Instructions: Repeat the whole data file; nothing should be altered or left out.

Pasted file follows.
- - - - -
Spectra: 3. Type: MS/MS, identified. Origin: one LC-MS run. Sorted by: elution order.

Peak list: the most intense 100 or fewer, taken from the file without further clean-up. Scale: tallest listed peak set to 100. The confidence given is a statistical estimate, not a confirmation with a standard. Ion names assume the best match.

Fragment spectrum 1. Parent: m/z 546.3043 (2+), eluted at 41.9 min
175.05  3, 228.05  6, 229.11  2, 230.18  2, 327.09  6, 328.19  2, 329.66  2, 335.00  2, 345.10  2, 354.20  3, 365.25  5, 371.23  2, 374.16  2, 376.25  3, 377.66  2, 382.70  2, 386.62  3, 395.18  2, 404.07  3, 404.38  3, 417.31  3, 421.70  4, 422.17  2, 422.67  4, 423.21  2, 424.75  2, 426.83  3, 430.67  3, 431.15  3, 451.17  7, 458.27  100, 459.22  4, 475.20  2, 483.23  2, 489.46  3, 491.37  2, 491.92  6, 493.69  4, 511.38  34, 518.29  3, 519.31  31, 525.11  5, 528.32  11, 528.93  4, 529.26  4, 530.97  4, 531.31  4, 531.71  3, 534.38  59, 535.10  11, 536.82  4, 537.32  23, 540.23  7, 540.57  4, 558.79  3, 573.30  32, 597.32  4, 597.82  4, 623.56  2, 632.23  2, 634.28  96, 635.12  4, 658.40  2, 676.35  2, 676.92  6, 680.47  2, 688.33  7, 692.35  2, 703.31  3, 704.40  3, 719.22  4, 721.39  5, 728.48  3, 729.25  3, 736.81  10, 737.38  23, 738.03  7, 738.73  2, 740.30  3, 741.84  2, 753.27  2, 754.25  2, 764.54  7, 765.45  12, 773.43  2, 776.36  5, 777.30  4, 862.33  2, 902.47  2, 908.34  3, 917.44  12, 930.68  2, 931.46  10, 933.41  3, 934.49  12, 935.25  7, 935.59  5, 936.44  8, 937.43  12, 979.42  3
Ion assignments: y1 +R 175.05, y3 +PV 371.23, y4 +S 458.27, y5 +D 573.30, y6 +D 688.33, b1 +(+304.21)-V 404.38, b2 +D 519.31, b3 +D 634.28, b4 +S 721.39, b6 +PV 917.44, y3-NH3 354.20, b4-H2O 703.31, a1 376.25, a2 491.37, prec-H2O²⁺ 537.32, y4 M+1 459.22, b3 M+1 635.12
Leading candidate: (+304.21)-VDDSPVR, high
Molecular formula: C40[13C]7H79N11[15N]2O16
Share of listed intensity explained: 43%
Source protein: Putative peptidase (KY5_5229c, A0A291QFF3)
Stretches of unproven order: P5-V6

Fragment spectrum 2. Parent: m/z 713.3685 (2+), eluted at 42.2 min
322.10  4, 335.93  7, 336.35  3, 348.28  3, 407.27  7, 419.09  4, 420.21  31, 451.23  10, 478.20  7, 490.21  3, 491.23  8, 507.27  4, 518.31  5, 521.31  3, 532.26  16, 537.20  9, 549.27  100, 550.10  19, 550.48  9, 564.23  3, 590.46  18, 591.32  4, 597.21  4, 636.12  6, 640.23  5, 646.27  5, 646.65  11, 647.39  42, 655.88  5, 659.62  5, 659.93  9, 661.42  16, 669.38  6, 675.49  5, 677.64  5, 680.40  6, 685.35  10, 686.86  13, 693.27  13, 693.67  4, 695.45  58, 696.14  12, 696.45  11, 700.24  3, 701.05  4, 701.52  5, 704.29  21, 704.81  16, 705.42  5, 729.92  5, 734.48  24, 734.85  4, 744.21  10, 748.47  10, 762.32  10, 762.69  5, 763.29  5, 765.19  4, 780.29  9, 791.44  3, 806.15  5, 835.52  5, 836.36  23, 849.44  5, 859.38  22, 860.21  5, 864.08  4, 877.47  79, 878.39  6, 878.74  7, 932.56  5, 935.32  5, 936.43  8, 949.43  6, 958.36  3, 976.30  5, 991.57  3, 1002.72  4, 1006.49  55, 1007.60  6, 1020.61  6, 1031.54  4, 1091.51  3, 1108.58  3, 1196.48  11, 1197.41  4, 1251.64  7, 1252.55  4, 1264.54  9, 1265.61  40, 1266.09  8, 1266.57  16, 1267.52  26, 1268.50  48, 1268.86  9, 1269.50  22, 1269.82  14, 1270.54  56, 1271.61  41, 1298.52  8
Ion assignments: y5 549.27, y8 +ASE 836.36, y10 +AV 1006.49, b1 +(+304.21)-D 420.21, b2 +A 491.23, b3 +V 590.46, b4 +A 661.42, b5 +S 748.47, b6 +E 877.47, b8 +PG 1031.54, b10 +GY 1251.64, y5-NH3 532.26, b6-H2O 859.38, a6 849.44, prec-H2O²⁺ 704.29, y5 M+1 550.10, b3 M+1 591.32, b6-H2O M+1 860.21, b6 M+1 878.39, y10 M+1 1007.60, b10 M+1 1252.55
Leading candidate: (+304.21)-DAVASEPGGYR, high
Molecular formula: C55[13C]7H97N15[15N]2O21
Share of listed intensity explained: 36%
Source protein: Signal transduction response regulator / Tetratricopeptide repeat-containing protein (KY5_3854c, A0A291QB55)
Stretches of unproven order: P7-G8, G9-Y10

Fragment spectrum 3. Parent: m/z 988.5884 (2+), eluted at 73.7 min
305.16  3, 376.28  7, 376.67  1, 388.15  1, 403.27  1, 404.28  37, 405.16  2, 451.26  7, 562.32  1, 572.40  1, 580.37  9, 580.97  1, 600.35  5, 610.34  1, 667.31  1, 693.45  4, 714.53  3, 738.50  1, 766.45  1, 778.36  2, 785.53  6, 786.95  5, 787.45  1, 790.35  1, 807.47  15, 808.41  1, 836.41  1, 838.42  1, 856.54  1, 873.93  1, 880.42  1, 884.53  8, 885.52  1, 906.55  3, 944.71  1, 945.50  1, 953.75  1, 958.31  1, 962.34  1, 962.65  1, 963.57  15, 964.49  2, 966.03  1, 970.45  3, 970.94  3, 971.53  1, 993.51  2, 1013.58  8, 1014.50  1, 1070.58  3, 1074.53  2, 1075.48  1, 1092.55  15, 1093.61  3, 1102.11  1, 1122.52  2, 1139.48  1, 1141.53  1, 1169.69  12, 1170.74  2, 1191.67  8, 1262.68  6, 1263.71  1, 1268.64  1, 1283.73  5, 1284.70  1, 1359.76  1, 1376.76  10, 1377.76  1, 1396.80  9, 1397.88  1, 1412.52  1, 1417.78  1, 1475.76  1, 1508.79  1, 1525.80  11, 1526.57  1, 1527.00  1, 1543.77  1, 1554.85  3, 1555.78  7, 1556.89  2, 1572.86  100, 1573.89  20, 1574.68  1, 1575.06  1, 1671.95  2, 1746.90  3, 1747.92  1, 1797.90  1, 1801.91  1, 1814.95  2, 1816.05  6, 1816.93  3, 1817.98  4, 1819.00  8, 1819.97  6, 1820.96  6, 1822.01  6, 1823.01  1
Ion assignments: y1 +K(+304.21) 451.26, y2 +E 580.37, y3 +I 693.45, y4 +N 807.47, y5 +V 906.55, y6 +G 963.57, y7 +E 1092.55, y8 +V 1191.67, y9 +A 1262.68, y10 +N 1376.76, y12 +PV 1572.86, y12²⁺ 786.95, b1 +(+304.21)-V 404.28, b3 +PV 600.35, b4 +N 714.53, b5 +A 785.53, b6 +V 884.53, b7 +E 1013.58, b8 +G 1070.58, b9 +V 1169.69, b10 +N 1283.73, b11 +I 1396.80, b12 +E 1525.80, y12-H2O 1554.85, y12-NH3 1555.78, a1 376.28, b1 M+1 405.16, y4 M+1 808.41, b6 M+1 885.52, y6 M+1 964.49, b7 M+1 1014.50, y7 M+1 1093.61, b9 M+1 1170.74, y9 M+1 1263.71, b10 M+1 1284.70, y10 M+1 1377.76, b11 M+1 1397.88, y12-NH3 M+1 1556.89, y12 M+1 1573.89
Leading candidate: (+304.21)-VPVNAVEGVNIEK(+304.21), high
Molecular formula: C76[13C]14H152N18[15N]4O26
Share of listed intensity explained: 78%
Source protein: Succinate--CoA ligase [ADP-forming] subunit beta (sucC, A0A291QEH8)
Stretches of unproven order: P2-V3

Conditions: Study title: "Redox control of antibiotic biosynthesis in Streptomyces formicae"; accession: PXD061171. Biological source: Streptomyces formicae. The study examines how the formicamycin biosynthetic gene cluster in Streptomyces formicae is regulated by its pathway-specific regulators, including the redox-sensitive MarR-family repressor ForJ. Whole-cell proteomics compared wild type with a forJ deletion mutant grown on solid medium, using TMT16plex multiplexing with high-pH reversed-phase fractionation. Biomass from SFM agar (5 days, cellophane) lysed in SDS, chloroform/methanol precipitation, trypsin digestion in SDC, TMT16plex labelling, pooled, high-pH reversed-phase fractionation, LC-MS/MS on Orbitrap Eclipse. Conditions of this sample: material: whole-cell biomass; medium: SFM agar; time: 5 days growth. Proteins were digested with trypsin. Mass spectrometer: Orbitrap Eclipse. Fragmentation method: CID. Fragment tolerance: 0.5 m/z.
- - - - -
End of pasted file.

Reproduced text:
Spectra: 3. Type: MS/MS, identified. Origin: one LC-MS run. Sorted by: elution order.

Peak list: the most intense 100 or fewer, taken from the file without further clean-up. Scale: tallest listed peak set to 100. The confidence given is a statistical estimate, not a confirmation with a standard. Ion names assume the best match.

Fragment spectrum 1. Parent: m/z 546.3043 (2+), eluted at 41.9 min
175.05  3, 228.05  6, 229.11  2, 230.18  2, 327.09  6, 328.19  2, 329.66  2, 335.00  2, 345.10  2, 354.20  3, 365.25  5, 371.23  2, 374.16  2, 376.25  3, 377.66  2, 382.70  2, 386.62  3, 395.18  2, 404.07  3, 404.38  3, 417.31  3, 421.70  4, 422.17  2, 422.67  4, 423.21  2, 424.75  2, 426.83  3, 430.67  3, 431.15  3, 451.17  7, 458.27  100, 459.22  4, 475.20  2, 483.23  2, 489.46  3, 491.37  2, 491.92  6, 493.69  4, 511.38  34, 518.29  3, 519.31  31, 525.11  5, 528.32  11, 528.93  4, 529.26  4, 530.97  4, 531.31  4, 531.71  3, 534.38  59, 535.10  11, 536.82  4, 537.32  23, 540.23  7, 540.57  4, 558.79  3, 573.30  32, 597.32  4, 597.82  4, 623.56  2, 632.23  2, 634.28  96, 635.12  4, 658.40  2, 676.35  2, 676.92  6, 680.47  2, 688.33  7, 692.35  2, 703.31  3, 704.40  3, 719.22  4, 721.39  5, 728.48  3, 729.25  3, 736.81  10, 737.38  23, 738.03  7, 738.73  2, 740.30  3, 741.84  2, 753.27  2, 754.25  2, 764.54  7, 765.45  12, 773.43  2, 776.36  5, 777.30  4, 862.33  2, 902.47  2, 908.34  3, 917.44  12, 930.68  2, 931.46  10, 933.41  3, 934.49  12, 935.25  7, 935.59  5, 936.44  8, 937.43  12, 979.42  3
Ion assignments: y1 +R 175.05, y3 +PV 371.23, y4 +S 458.27, y5 +D 573.30, y6 +D 688.33, b1 +(+304.21)-V 404.38, b2 +D 519.31, b3 +D 634.28, b4 +S 721.39, b6 +PV 917.44, y3-NH3 354.20, b4-H2O 703.31, a1 376.25, a2 491.37, prec-H2O²⁺ 537.32, y4 M+1 459.22, b3 M+1 635.12
Leading candidate: (+304.21)-VDDSPVR, high
Molecular formula: C40[13C]7H79N11[15N]2O16
Share of listed intensity explained: 43%
Source protein: Putative peptidase (KY5_5229c, A0A291QFF3)
Stretches of unproven order: P5-V6

Fragment spectrum 2. Parent: m/z 713.3685 (2+), eluted at 42.2 min
322.10  4, 335.93  7, 336.35  3, 348.28  3, 407.27  7, 419.09  4, 420.21  31, 451.23  10, 478.20  7, 490.21  3, 491.23  8, 507.27  4, 518.31  5, 521.31  3, 532.26  16, 537.20  9, 549.27  100, 550.10  19, 550.48  9, 564.23  3, 590.46  18, 591.32  4, 597.21  4, 636.12  6, 640.23  5, 646.27  5, 646.65  11, 647.39  42, 655.88  5, 659.62  5, 659.93  9, 661.42  16, 669.38  6, 675.49  5, 677.64  5, 680.40  6, 685.35  10, 686.86  13, 693.27  13, 693.67  4, 695.45  58, 696.14  12, 696.45  11, 700.24  3, 701.05  4, 701.52  5, 704.29  21, 704.81  16, 705.42  5, 729.92  5, 734.48  24, 734.85  4, 744.21  10, 748.47  10, 762.32  10, 762.69  5, 763.29  5, 765.19  4, 780.29  9, 791.44  3, 806.15  5, 835.52  5, 836.36  23, 849.44  5, 859.38  22, 860.21  5, 864.08  4, 877.47  79, 878.39  6, 878.74  7, 932.56  5, 935.32  5, 936.43  8, 949.43  6, 958.36  3, 976.30  5, 991.57  3, 1002.72  4, 1006.49  55, 1007.60  6, 1020.61  6, 1031.54  4, 1091.51  3, 1108.58  3, 1196.48  11, 1197.41  4, 1251.64  7, 1252.55  4, 1264.54  9, 1265.61  40, 1266.09  8, 1266.57  16, 1267.52  26, 1268.50  48, 1268.86  9, 1269.50  22, 1269.82  14, 1270.54  56, 1271.61  41, 1298.52  8
Ion assignments: y5 549.27, y8 +ASE 836.36, y10 +AV 1006.49, b1 +(+304.21)-D 420.21, b2 +A 491.23, b3 +V 590.46, b4 +A 661.42, b5 +S 748.47, b6 +E 877.47, b8 +PG 1031.54, b10 +GY 1251.64, y5-NH3 532.26, b6-H2O 859.38, a6 849.44, prec-H2O²⁺ 704.29, y5 M+1 550.10, b3 M+1 591.32, b6-H2O M+1 860.21, b6 M+1 878.39, y10 M+1 1007.60, b10 M+1 1252.55
Leading candidate: (+304.21)-DAVASEPGGYR, high
Molecular formula: C55[13C]7H97N15[15N]2O21
Share of listed intensity explained: 36%
Source protein: Signal transduction response regulator / Tetratricopeptide repeat-containing protein (KY5_3854c, A0A291QB55)
Stretches of unproven order: P7-G8, G9-Y10

Fragment spectrum 3. Parent: m/z 988.5884 (2+), eluted at 73.7 min
305.16  3, 376.28  7, 376.67  1, 388.15  1, 403.27  1, 404.28  37, 405.16  2, 451.26  7, 562.32  1, 572.40  1, 580.37  9, 580.97  1, 600.35  5, 610.34  1, 667.31  1, 693.45  4, 714.53  3, 738.50  1, 766.45  1, 778.36  2, 785.53  6, 786.95  5, 787.45  1, 790.35  1, 807.47  15, 808.41  1, 836.41  1, 838.42  1, 856.54  1, 873.93  1, 880.42  1, 884.53  8, 885.52  1, 906.55  3, 944.71  1, 945.50  1, 953.75  1, 958.31  1, 962.34  1, 962.65  1, 963.57  15, 964.49  2, 966.03  1, 970.45  3, 970.94  3, 971.53  1, 993.51  2, 1013.58  8, 1014.50  1, 1070.58  3, 1074.53  2, 1075.48  1, 1092.55  15, 1093.61  3, 1102.11  1, 1122.52  2, 1139.48  1, 1141.53  1, 1169.69  12, 1170.74  2, 1191.67  8, 1262.68  6, 1263.71  1, 1268.64  1, 1283.73  5, 1284.70  1, 1359.76  1, 1376.76  10, 1377.76  1, 1396.80  9, 1397.88  1, 1412.52  1, 1417.78  1, 1475.76  1, 1508.79  1, 1525.80  11, 1526.57  1, 1527.00  1, 1543.77  1, 1554.85  3, 1555.78  7, 1556.89  2, 1572.86  100, 1573.89  20, 1574.68  1, 1575.06  1, 1671.95  2, 1746.90  3, 1747.92  1, 1797.90  1, 1801.91  1, 1814.95  2, 1816.05  6, 1816.93  3, 1817.98  4, 1819.00  8, 1819.97  6, 1820.96  6, 1822.01  6, 1823.01  1
Ion assignments: y1 +K(+304.21) 451.26, y2 +E 580.37, y3 +I 693.45, y4 +N 807.47, y5 +V 906.55, y6 +G 963.57, y7 +E 1092.55, y8 +V 1191.67, y9 +A 1262.68, y10 +N 1376.76, y12 +PV 1572.86, y12²⁺ 786.95, b1 +(+304.21)-V 404.28, b3 +PV 600.35, b4 +N 714.53, b5 +A 785.53, b6 +V 884.53, b7 +E 1013.58, b8 +G 1070.58, b9 +V 1169.69, b10 +N 1283.73, b11 +I 1396.80, b12 +E 1525.80, y12-H2O 1554.85, y12-NH3 1555.78, a1 376.28, b1 M+1 405.16, y4 M+1 808.41, b6 M+1 885.52, y6 M+1 964.49, b7 M+1 1014.50, y7 M+1 1093.61, b9 M+1 1170.74, y9 M+1 1263.71, b10 M+1 1284.70, y10 M+1 1377.76, b11 M+1 1397.88, y12-NH3 M+1 1556.89, y12 M+1 1573.89
Leading candidate: (+304.21)-VPVNAVEGVNIEK(+304.21), high
Molecular formula: C76[13C]14H152N18[15N]4O26
Share of listed intensity explained: 78%
Source protein: Succinate--CoA ligase [ADP-forming] subunit beta (sucC, A0A291QEH8)
Stretches of unproven order: P2-V3

Conditions: Study title: "Redox control of antibiotic biosynthesis in Streptomyces formicae"; accession: PXD061171. Biological source: Streptomyces formicae. The study examines how the formicamycin biosynthetic gene cluster in Streptomyces formicae is regulated by its pathway-specific regulators, including the redox-sensitive MarR-family repressor ForJ. Whole-cell proteomics compared wild type with a forJ deletion mutant grown on solid medium, using TMT16plex multiplexing with high-pH reversed-phase fractionation. Biomass from SFM agar (5 days, cellophane) lysed in SDS, chloroform/methanol precipitation, trypsin digestion in SDC, TMT16plex labelling, pooled, high-pH reversed-phase fractionation, LC-MS/MS on Orbitrap Eclipse. Conditions of this sample: material: whole-cell biomass; medium: SFM agar; time: 5 days growth. Proteins were digested with trypsin. Mass spectrometer: Orbitrap Eclipse. Fragmentation method: CID. Fragment tolerance: 0.5 m/z.